Special Warranty Deed in Florida

A special warranty deed still “warrants” good title. However, it provides a more limited guarantee.

While a special warranty deed conveys fee simple title and provides the same five covenants of title that a general warranty deed does, to wit:

  • the covenant of seisin
  • covenant of the right to convey
  • covenant against encumbrances
  • covenant of quiet enjoyment, and
  • covenant of general warranty

However, unlike a general warranty deed, a special warranty deed provides these covenants only as to the time period during which the seller owned the property.

In other words, a special warranty deed only guarantees that no title issues arose during the time that the prior owner owned the property.

It guarantees nothing as to any other timeframe for the property.

Because of this, the title conveyed by a special warranty deed is not as good as title conveyed by a general warranty deed.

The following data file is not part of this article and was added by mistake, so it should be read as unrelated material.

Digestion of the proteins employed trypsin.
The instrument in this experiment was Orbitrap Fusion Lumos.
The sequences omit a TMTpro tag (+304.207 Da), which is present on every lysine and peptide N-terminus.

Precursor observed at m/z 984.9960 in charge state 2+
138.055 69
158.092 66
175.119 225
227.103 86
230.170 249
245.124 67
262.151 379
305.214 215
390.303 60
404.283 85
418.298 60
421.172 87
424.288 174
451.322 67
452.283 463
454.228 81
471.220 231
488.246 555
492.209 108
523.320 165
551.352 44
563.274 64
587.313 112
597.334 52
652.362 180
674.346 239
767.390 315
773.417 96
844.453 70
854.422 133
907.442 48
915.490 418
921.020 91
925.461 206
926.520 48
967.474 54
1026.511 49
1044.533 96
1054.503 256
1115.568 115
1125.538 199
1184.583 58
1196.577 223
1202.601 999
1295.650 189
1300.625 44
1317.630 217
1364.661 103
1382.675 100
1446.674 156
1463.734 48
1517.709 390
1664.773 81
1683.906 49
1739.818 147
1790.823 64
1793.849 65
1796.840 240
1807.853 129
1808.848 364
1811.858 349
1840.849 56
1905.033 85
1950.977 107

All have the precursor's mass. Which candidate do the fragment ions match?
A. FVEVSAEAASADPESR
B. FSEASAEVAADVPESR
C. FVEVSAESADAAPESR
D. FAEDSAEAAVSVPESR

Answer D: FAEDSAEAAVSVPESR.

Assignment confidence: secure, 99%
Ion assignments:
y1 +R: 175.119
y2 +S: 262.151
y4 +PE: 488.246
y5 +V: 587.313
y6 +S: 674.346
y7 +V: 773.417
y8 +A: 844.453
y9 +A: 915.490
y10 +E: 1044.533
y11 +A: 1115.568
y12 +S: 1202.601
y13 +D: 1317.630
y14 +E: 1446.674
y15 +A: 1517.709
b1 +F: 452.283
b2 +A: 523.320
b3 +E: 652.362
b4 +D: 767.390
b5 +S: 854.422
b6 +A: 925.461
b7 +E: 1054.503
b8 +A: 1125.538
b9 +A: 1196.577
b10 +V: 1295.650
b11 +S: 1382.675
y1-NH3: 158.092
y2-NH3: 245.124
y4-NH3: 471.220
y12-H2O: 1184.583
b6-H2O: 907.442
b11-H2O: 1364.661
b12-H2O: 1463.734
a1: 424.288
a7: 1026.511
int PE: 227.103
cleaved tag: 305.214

Although the guarantees in a special warranty deed are limited, certain provisions in the deed may constitute “covenants running with the land.”

Quitclaim Deed

This deed guarantees nothing. It merely conveys whatever title the grantor has.

As such, a quitclaim deed gives no guarantee at all of title.

(By the way, there is no such thing as a “quick” claim deed. This is not just semantics. If someone tries to sell you a “quick” claim deed online or elsewhere, you need to know that no such thing exists and that you may be being defrauded.)

At SJF Law Group, we routinely see quitclaim deeds used for intra-family transfers.

We also see a lot of them being prepared as a “do it yourself” project by non-attorneys.

Bad idea.

Samantha J. Fitzgerald frequently cautions her clients in Plantation, Florida that a deed is far too important a document for non-lawyers to be playing around with. Most people will make drafting mistakes that are costly and irretrievable.